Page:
P, V, equals, n, R, T, start text, left parenthesis, u, s, e, space, t, h, e, space, m, o, l, a, r, space, f, o, r, m, space, o, f, space, t, h, e, space, i, d, e, a, l, space, g, a, s, space, l, a, w, right parenthesis, end text
n, equals, start fraction, P, V, divided by, R, T, end fraction, start text, left parenthesis, s, o, l, v, e, space, f, o, r, space, t, h, e, space, n, u, m, b, e, r, space, o, f, space, m, o, l, e, s, right parenthesis, end text
n, equals, start fraction, P, V, divided by, left parenthesis, 8, point, 31, start fraction, J, divided by, K, dot, m, o, l, end fraction, right parenthesis, T, end fraction, start text, left parenthesis, d, e, c, i, d, e, space, w, h, i, c, h, space, g, a, s, space, c, o, n, s, t, a, n, t, space, w, e, space, w, a, n, t, space, t, o, space, u, s, e, right parenthesis, end text
Given this choice of gas constant, we need to make sure we use the correct units for pressure (start text, p, a, s, c, a, l, s, end text), volume (start text, m, end text, cubed), and temperature (start text, k, e, l, v, i, n, end text).
We can convert the pressure as follows,
1, point, 54, start text, space, a, t, m, end text, times, left parenthesis, start fraction, 1, point, 013, times, 10, start superscript, 5, end superscript, start text, space, P, a, end text, divided by, 1, start text, space, a, t, m, end text, end fraction, right parenthesis, equals, 156, comma, 000, start text, space, P, a, end text.
And we can use the formula for the volume of a sphere start fraction, 4, divided by, 3, end fraction, pi, r, cubed to find the volume of the gas in the basketball.
V, equals, start fraction, 4, divided by, 3, end fraction, pi, r, cubed, equals, start fraction, 4, divided by, 3, end fraction, pi, left parenthesis, 0, point, 119, start text, space, m, end text, right parenthesis, cubed, equals, 0, point, 00706, start text, space, m, end text, cubed
The temperature 25, start superscript, o, end superscript, start text, space, C, end text can be converted with,
T, start subscript, K, end subscript, equals, T, start subscript, C, end subscript, plus, 273, start text, space, K, end text. T, equals, 25, start superscript, o, end superscript, start text, space, C, end text, plus, 273, start text, space, K, end text, equals, 298, start text, space, K, end text.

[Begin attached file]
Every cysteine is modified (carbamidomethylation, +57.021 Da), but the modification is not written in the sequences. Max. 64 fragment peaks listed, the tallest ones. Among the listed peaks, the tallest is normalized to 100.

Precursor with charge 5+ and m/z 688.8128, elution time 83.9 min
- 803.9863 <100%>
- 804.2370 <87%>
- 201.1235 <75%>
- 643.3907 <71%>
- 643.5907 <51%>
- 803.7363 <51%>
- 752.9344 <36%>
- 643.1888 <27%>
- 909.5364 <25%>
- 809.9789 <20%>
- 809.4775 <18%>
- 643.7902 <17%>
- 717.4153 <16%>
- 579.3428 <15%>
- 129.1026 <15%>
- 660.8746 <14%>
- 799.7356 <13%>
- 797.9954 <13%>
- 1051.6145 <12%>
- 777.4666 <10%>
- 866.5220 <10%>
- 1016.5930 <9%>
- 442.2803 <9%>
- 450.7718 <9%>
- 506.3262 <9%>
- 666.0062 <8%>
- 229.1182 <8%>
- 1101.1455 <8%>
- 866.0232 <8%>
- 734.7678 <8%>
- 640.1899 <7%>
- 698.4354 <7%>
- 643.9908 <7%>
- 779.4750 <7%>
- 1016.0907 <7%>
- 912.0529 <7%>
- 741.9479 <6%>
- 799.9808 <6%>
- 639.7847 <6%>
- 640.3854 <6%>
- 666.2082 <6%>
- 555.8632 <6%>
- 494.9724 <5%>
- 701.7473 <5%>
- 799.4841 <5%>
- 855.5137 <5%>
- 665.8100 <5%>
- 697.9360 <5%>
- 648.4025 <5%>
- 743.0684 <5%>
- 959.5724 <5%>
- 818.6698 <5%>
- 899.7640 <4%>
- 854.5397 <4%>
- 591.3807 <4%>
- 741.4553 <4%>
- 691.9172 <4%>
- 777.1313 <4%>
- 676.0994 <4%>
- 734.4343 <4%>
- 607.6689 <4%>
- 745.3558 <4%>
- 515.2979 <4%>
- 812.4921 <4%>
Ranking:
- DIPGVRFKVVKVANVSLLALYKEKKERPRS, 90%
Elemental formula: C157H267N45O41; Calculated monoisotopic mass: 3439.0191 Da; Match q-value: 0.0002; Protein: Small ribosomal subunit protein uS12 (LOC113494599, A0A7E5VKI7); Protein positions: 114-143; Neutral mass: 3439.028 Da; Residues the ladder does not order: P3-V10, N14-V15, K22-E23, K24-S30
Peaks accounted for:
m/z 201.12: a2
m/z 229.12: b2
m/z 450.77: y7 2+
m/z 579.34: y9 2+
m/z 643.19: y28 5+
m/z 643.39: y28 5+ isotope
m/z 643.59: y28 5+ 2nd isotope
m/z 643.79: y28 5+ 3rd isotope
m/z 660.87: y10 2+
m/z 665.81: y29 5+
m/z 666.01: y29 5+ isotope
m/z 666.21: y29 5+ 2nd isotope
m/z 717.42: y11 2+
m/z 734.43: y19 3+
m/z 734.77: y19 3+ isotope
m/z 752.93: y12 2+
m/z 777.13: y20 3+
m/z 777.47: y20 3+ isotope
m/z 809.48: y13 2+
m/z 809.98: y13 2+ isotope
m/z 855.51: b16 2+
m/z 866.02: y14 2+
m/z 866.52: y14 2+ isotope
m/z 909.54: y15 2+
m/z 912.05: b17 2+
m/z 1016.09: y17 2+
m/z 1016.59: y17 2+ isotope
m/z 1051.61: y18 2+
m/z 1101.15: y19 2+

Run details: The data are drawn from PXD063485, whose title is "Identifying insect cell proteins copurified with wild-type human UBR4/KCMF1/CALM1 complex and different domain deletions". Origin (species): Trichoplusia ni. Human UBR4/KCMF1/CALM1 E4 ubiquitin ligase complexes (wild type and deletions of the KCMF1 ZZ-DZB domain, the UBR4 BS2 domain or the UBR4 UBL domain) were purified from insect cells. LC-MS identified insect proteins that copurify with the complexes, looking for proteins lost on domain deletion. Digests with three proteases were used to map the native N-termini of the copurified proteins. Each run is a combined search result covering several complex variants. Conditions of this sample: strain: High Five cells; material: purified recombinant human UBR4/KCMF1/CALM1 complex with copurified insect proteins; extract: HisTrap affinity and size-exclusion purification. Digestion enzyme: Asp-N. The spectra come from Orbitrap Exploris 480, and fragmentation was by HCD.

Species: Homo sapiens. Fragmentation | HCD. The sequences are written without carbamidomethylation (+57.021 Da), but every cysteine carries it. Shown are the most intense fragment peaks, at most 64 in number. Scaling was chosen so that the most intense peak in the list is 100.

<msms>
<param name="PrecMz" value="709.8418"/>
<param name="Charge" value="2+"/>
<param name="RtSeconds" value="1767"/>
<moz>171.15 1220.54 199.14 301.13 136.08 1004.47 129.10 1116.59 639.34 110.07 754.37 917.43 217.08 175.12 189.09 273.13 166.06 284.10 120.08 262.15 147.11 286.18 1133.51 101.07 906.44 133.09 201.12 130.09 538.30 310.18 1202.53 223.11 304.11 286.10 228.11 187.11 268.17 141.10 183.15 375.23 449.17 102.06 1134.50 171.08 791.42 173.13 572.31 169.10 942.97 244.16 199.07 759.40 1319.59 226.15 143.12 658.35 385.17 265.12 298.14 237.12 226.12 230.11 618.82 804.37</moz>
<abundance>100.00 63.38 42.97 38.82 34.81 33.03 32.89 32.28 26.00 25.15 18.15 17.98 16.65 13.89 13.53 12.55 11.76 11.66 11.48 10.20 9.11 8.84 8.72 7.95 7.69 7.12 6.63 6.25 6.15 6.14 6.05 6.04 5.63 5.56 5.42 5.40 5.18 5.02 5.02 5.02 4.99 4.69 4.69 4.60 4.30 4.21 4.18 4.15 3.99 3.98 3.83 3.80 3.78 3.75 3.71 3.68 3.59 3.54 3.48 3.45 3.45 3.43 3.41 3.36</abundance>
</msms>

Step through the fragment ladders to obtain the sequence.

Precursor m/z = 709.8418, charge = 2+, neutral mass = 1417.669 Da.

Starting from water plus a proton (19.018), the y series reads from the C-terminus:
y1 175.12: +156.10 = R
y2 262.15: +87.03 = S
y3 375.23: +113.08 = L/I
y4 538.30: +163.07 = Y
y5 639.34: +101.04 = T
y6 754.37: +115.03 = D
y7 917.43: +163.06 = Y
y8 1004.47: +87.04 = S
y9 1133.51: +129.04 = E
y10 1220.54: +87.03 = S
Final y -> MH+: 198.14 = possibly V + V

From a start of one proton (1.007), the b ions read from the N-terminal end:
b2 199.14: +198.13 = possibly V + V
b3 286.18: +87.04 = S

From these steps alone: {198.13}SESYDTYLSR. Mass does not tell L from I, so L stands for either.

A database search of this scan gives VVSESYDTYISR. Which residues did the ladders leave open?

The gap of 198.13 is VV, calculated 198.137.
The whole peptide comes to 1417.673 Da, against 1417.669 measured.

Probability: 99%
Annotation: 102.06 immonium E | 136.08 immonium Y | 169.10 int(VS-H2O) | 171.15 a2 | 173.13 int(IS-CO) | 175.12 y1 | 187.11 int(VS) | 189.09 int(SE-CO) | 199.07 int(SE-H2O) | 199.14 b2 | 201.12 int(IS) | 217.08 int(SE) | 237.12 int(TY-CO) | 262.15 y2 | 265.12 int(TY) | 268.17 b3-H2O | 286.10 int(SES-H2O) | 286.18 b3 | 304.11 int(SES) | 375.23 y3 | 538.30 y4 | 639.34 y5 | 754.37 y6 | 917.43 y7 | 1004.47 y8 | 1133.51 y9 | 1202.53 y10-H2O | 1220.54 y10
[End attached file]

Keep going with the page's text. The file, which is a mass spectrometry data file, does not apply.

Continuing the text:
Now we can plug these variables into our solved version of the molar ideal gas law to get,
n, equals, start fraction, left parenthesis, 156, comma, 000, start text, space, P, a, end text, right parenthesis, left parenthesis, 0, point, 00706, start text, space, m, end text, cubed, right parenthesis, divided by, left parenthesis, 8, point, 31, start fraction, J, divided by, K, dot, m, o, l, end fraction, right parenthesis, left parenthesis, 298, start text, space, K, end text, right parenthesis, end fraction, start text, left parenthesis, p, l, u, g, space, i, n, space, c, o, r, r, e, c, t, space, u, n, i, t, s, space, f, o, r, space, t, h, i, s, space, g, a, s, space, c, o, n, s, t, a, n, t, right parenthesis, end text
n, equals, 0, point, 445, start text, space, m, o, l, e, s, end text
Now to determine the number of air molecules N in the basketball we can convert start text, m, o, l, e, s, end text into start text, m, o, l, e, c, u, l, e, s, end text.
N, equals, 0, point, 445, start text, space, m, o, l, e, s, end text, times, left parenthesis, start fraction, 6, point, 02, times, 10, start superscript, 23, end superscript, start text, space, m, o, l, e, c, u, l, e, s, end text, divided by, 1, start text, space, m, o, l, e, end text, end fraction, right parenthesis, equals, 2, point, 68, times, 10, start superscript, 23, end superscript, start text, space, m, o, l, e, c, u, l, e, s, end text
Alternatively, we could have solved this problems by using the molecular version of the ideal gas law with Boltzmann's constant to find the number of molecules first, and then converted to find the number of moles.

### Example 2: Gas takes an ice bath